A Gentleman's Guide to Love & Murder

If last season's exceptional Broadway revival of "The Mystery of Edwin Drood" could barely eke out its limited run at the not-for-profit Roundabout, how could the producers of "A Gentleman's Guide to Love & Murder," also devised as a silly English music hall pastiche, possibly expect this far inferior musical to succeed in a commercial run?

Functioning mainly as a comedic showcase for Jefferson Mays, who shot to acclaim exactly a decade ago for his tour-de-force performance in "I Am My Own Wife," Mays portrays eight different members of the aristocratic Highhurst family, often switching from one to the other in a matter of seconds.

Set in Edwardian England, the young and struggling Monty Navarro (Bryce Pinkham) learns that he is a lost-lost member of the family line. When the family initially spurns him, he opts to murder the various relatives who stand in front of his succession to a prestigious dukedom.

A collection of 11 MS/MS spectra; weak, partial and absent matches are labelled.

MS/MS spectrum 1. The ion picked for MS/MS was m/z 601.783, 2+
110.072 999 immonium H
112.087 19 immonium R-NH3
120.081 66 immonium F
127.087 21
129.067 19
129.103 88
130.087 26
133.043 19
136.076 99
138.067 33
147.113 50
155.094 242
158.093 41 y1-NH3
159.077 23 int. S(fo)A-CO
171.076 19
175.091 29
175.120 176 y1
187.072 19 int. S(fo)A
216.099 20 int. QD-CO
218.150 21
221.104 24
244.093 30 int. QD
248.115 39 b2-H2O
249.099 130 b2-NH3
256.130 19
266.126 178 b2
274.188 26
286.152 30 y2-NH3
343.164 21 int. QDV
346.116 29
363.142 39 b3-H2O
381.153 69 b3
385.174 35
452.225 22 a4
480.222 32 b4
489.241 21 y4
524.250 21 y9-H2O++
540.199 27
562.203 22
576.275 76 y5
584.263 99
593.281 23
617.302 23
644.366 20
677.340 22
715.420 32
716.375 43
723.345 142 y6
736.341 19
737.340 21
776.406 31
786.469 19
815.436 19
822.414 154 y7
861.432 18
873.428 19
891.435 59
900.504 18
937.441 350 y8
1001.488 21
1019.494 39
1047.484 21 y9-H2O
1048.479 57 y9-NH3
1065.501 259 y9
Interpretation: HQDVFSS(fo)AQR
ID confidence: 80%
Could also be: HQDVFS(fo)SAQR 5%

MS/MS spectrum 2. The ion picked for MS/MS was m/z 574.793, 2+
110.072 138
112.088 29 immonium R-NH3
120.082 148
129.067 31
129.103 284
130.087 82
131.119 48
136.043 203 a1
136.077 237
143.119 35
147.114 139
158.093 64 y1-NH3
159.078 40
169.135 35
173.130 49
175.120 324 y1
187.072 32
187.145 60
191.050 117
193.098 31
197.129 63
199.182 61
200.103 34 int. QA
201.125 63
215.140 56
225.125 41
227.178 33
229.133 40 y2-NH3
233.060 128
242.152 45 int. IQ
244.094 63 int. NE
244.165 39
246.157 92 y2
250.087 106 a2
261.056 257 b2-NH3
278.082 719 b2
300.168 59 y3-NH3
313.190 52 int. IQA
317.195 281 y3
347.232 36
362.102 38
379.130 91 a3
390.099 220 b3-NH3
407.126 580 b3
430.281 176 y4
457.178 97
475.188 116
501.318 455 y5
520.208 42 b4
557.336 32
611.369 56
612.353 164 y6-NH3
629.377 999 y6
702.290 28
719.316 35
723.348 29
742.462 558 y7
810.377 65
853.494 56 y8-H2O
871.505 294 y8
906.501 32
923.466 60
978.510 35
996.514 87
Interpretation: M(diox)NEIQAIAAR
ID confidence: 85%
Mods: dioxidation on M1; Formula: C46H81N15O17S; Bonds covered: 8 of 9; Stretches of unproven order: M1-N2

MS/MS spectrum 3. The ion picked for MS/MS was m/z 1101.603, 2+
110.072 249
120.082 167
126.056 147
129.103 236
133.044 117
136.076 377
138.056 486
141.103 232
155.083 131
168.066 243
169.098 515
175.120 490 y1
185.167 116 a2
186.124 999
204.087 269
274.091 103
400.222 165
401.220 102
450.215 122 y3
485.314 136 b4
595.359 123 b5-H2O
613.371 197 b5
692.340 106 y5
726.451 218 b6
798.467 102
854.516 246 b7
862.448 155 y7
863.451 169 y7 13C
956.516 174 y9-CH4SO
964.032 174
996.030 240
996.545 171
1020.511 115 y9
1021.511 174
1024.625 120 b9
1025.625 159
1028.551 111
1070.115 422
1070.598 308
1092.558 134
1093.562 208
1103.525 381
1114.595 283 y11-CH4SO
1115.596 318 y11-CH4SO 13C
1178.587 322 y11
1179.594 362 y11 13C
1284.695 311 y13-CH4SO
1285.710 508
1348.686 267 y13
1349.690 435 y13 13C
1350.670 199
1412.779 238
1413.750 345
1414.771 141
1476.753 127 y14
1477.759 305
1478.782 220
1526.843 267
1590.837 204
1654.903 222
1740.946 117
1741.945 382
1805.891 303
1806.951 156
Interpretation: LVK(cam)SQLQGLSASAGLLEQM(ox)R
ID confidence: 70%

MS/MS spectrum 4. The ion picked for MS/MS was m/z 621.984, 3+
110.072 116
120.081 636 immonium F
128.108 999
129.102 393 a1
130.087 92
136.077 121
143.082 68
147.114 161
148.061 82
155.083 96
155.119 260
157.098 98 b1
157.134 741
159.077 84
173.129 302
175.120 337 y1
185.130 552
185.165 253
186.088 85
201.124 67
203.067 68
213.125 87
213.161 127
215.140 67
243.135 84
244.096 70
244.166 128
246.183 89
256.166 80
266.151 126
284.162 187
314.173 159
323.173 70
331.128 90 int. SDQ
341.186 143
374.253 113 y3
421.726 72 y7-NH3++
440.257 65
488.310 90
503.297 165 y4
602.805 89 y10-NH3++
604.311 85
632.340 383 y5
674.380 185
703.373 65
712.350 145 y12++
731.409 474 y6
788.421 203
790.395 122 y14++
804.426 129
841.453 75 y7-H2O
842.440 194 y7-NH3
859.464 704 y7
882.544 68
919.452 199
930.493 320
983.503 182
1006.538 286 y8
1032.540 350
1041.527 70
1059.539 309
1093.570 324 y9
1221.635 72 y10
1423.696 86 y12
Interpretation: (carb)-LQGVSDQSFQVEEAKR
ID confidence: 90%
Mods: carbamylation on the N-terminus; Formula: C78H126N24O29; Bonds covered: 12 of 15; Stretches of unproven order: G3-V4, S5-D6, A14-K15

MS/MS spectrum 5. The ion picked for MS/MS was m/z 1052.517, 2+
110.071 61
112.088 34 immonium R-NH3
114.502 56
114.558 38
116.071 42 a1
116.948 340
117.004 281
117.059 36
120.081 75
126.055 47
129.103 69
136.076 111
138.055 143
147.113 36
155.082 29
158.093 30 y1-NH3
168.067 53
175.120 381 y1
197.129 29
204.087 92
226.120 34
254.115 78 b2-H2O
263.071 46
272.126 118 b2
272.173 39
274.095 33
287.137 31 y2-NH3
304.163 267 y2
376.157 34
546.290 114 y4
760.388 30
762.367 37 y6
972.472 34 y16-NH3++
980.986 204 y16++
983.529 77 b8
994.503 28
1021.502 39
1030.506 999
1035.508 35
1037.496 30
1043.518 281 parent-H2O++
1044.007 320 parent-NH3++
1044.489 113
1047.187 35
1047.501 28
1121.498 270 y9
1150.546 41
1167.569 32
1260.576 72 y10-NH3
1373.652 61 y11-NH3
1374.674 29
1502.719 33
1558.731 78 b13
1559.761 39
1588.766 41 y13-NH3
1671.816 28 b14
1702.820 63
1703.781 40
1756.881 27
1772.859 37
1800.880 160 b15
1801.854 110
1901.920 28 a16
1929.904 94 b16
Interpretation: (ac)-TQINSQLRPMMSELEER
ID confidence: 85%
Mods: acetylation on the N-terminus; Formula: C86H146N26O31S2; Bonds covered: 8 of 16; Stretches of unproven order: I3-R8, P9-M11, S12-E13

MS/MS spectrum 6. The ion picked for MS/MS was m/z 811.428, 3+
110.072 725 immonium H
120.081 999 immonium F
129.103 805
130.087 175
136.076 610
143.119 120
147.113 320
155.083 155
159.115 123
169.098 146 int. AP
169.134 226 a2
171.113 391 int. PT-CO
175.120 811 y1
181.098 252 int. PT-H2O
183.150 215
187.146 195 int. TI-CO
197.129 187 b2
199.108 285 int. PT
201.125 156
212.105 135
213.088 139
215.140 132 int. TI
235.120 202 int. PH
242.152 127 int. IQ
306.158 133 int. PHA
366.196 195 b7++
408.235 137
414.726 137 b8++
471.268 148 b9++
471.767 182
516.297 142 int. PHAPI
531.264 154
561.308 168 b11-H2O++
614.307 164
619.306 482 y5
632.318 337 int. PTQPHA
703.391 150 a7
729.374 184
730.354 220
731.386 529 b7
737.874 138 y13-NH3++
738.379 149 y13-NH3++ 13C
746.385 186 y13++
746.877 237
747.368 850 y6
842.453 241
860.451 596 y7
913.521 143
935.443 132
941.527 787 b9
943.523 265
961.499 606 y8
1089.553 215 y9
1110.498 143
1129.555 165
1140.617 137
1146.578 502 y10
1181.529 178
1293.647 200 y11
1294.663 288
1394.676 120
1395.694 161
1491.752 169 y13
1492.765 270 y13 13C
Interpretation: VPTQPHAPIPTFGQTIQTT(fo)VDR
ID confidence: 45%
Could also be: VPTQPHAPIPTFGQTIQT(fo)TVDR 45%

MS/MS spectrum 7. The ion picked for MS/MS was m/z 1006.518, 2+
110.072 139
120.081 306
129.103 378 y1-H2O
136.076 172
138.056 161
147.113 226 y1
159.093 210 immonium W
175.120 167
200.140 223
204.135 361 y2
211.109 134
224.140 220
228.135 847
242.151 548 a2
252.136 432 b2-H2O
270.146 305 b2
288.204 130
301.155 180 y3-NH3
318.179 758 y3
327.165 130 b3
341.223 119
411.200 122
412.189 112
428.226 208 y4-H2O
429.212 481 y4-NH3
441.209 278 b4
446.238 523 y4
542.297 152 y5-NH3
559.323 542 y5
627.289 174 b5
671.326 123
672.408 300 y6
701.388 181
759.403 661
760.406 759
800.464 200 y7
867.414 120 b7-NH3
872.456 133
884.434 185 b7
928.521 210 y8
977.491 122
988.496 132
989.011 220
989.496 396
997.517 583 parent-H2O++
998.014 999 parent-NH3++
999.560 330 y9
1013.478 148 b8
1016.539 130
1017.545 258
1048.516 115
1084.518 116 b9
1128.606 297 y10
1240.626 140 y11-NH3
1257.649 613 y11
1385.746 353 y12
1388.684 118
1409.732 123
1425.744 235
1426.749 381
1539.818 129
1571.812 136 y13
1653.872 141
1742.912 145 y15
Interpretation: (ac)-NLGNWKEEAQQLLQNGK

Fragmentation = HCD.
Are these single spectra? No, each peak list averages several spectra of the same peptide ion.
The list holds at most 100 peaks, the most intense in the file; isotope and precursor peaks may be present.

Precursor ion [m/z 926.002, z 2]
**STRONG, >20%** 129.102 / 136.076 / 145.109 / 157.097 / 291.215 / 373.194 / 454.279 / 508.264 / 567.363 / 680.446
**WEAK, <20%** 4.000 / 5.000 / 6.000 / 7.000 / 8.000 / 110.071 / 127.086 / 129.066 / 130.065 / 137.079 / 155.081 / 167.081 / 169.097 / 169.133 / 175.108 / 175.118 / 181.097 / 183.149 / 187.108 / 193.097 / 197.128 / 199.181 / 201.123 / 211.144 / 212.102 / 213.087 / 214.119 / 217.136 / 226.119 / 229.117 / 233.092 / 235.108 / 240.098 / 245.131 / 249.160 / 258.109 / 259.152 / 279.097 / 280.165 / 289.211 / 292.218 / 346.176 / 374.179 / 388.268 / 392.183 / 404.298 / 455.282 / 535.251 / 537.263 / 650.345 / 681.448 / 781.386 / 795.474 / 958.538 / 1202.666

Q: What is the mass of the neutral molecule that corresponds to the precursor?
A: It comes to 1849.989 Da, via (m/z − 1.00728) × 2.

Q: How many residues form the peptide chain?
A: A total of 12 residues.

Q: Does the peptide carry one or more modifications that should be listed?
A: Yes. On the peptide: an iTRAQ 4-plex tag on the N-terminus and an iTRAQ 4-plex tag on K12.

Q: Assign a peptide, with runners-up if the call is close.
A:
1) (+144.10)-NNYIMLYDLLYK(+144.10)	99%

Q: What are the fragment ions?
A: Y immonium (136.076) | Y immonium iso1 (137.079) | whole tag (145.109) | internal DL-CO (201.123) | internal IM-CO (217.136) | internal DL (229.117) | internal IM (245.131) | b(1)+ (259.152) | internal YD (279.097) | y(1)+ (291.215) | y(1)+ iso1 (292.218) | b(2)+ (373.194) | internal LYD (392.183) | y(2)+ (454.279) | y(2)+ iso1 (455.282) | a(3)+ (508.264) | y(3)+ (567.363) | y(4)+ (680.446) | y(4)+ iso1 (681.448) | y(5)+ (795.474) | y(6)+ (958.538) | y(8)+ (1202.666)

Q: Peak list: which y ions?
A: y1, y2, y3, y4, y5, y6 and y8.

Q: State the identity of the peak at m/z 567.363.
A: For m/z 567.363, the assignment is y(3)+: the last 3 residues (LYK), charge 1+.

Darko Tresnjak's polished production begins on a promising note, with the small ensemble warning the audience of the supposedly scandalous nature of the story.

With a thin premise, a sluggish book and unmemorable songs that vaguely resemble work by Gilbert & Sullivan and Noel Coward, the show makes for a tiresome 21/2 hours that depend mainly upon Mays' frequent costume changes, death scenes and all-around versatility to lend an air of slapstick. Pinkham, on the other hand, comes off as too affected to garner audience sympathy.